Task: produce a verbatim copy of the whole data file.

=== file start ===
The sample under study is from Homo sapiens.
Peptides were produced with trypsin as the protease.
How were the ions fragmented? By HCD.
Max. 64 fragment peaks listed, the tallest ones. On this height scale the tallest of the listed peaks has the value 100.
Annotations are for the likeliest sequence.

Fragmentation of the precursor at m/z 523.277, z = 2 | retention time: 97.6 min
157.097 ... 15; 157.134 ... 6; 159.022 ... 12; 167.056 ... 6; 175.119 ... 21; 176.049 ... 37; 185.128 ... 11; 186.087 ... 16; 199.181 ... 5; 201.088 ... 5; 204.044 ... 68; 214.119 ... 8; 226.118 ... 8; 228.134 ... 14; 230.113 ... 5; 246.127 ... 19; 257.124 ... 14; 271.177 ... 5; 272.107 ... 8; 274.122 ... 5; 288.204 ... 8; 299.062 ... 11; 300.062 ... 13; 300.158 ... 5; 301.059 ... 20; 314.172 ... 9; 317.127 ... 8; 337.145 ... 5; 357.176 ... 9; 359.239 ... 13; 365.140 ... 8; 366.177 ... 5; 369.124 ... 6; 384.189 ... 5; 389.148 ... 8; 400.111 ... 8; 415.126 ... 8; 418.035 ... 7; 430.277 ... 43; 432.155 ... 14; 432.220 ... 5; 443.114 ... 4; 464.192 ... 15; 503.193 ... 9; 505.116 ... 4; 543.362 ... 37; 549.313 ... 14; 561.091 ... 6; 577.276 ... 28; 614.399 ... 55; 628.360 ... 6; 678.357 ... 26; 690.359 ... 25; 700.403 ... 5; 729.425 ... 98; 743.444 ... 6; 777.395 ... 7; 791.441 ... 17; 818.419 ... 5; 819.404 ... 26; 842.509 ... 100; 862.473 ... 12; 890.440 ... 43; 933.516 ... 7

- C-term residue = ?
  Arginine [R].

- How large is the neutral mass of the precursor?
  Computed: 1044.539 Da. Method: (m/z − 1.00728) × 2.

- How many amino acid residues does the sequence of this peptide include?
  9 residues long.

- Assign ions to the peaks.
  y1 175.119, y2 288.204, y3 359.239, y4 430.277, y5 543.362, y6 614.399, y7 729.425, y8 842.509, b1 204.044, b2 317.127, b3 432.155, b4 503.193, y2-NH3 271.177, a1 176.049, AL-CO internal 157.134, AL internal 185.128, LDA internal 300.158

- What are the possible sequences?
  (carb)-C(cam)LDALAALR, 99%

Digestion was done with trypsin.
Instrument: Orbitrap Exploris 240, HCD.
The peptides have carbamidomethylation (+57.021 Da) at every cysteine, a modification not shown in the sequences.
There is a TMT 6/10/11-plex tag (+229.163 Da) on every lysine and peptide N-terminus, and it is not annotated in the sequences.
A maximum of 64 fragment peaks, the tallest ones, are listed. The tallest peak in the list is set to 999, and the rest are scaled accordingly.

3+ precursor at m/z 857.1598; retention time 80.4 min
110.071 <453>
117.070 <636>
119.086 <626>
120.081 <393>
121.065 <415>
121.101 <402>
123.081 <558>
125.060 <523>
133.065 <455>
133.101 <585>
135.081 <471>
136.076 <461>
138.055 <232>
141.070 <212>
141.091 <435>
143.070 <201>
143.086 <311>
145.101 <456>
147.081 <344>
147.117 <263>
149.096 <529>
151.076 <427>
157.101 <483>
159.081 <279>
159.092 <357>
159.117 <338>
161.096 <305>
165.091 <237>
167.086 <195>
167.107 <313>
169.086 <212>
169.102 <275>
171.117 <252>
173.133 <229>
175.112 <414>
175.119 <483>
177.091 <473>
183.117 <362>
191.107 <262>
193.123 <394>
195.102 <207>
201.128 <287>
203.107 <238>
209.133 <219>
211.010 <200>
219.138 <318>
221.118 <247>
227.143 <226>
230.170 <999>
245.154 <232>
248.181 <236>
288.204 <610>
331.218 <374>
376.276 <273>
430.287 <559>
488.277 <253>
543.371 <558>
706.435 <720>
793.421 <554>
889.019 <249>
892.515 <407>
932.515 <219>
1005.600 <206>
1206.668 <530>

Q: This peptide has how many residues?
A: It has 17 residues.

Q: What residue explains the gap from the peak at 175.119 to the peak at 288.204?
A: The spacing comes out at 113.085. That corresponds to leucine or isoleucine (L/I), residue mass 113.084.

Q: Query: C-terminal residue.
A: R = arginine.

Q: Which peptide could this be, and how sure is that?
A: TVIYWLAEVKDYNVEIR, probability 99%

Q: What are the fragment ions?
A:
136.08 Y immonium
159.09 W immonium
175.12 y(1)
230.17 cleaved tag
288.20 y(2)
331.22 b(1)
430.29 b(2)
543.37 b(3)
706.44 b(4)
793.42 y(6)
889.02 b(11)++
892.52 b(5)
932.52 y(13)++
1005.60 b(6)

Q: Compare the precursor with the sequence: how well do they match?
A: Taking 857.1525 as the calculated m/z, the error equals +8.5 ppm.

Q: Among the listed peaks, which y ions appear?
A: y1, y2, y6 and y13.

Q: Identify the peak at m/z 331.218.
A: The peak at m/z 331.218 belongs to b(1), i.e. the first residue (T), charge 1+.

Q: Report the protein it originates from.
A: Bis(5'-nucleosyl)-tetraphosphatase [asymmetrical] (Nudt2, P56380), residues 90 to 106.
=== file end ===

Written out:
The sample under study is from Homo sapiens.
Peptides were produced with trypsin as the protease.
How were the ions fragmented? By HCD.
Max. 64 fragment peaks listed, the tallest ones. On this height scale the tallest of the listed peaks has the value 100.
Annotations are for the likeliest sequence.

Fragmentation of the precursor at m/z 523.277, z = 2 | retention time: 97.6 min
157.097 ... 15; 157.134 ... 6; 159.022 ... 12; 167.056 ... 6; 175.119 ... 21; 176.049 ... 37; 185.128 ... 11; 186.087 ... 16; 199.181 ... 5; 201.088 ... 5; 204.044 ... 68; 214.119 ... 8; 226.118 ... 8; 228.134 ... 14; 230.113 ... 5; 246.127 ... 19; 257.124 ... 14; 271.177 ... 5; 272.107 ... 8; 274.122 ... 5; 288.204 ... 8; 299.062 ... 11; 300.062 ... 13; 300.158 ... 5; 301.059 ... 20; 314.172 ... 9; 317.127 ... 8; 337.145 ... 5; 357.176 ... 9; 359.239 ... 13; 365.140 ... 8; 366.177 ... 5; 369.124 ... 6; 384.189 ... 5; 389.148 ... 8; 400.111 ... 8; 415.126 ... 8; 418.035 ... 7; 430.277 ... 43; 432.155 ... 14; 432.220 ... 5; 443.114 ... 4; 464.192 ... 15; 503.193 ... 9; 505.116 ... 4; 543.362 ... 37; 549.313 ... 14; 561.091 ... 6; 577.276 ... 28; 614.399 ... 55; 628.360 ... 6; 678.357 ... 26; 690.359 ... 25; 700.403 ... 5; 729.425 ... 98; 743.444 ... 6; 777.395 ... 7; 791.441 ... 17; 818.419 ... 5; 819.404 ... 26; 842.509 ... 100; 862.473 ... 12; 890.440 ... 43; 933.516 ... 7

- C-term residue = ?
  Arginine [R].

- How large is the neutral mass of the precursor?
  Computed: 1044.539 Da. Method: (m/z − 1.00728) × 2.

- How many amino acid residues does the sequence of this peptide include?
  9 residues long.

- Assign ions to the peaks.
  y1 175.119, y2 288.204, y3 359.239, y4 430.277, y5 543.362, y6 614.399, y7 729.425, y8 842.509, b1 204.044, b2 317.127, b3 432.155, b4 503.193, y2-NH3 271.177, a1 176.049, AL-CO internal 157.134, AL internal 185.128, LDA internal 300.158

- What are the possible sequences?
  (carb)-C(cam)LDALAALR, 99%

Digestion was done with trypsin.
Instrument: Orbitrap Exploris 240, HCD.
The peptides have carbamidomethylation (+57.021 Da) at every cysteine, a modification not shown in the sequences.
There is a TMT 6/10/11-plex tag (+229.163 Da) on every lysine and peptide N-terminus, and it is not annotated in the sequences.
A maximum of 64 fragment peaks, the tallest ones, are listed. The tallest peak in the list is set to 999, and the rest are scaled accordingly.

3+ precursor at m/z 857.1598; retention time 80.4 min
110.071 <453>
117.070 <636>
119.086 <626>
120.081 <393>
121.065 <415>
121.101 <402>
123.081 <558>
125.060 <523>
133.065 <455>
133.101 <585>
135.081 <471>
136.076 <461>
138.055 <232>
141.070 <212>
141.091 <435>
143.070 <201>
143.086 <311>
145.101 <456>
147.081 <344>
147.117 <263>
149.096 <529>
151.076 <427>
157.101 <483>
159.081 <279>
159.092 <357>
159.117 <338>
161.096 <305>
165.091 <237>
167.086 <195>
167.107 <313>
169.086 <212>
169.102 <275>
171.117 <252>
173.133 <229>
175.112 <414>
175.119 <483>
177.091 <473>
183.117 <362>
191.107 <262>
193.123 <394>
195.102 <207>
201.128 <287>
203.107 <238>
209.133 <219>
211.010 <200>
219.138 <318>
221.118 <247>
227.143 <226>
230.170 <999>
245.154 <232>
248.181 <236>
288.204 <610>
331.218 <374>
376.276 <273>
430.287 <559>
488.277 <253>
543.371 <558>
706.435 <720>
793.421 <554>
889.019 <249>
892.515 <407>
932.515 <219>
1005.600 <206>
1206.668 <530>

Q: This peptide has how many residues?
A: It has 17 residues.

Q: What residue explains the gap from the peak at 175.119 to the peak at 288.204?
A: The spacing comes out at 113.085. That corresponds to leucine or isoleucine (L/I), residue mass 113.084.

Q: Query: C-terminal residue.
A: R = arginine.

Q: Which peptide could this be, and how sure is that?
A: TVIYWLAEVKDYNVEIR, probability 99%

Q: What are the fragment ions?
A:
136.08 Y immonium
159.09 W immonium
175.12 y(1)
230.17 cleaved tag
288.20 y(2)
331.22 b(1)
430.29 b(2)
543.37 b(3)
706.44 b(4)
793.42 y(6)
889.02 b(11)++
892.52 b(5)
932.52 y(13)++
1005.60 b(6)

Q: Compare the precursor with the sequence: how well do they match?
A: Taking 857.1525 as the calculated m/z, the error equals +8.5 ppm.

Q: Among the listed peaks, which y ions appear?
A: y1, y2, y6 and y13.

Q: Identify the peak at m/z 331.218.
A: The peak at m/z 331.218 belongs to b(1), i.e. the first residue (T), charge 1+.

Q: Report the protein it originates from.
A: Bis(5'-nucleosyl)-tetraphosphatase [asymmetrical] (Nudt2, P56380), residues 90 to 106.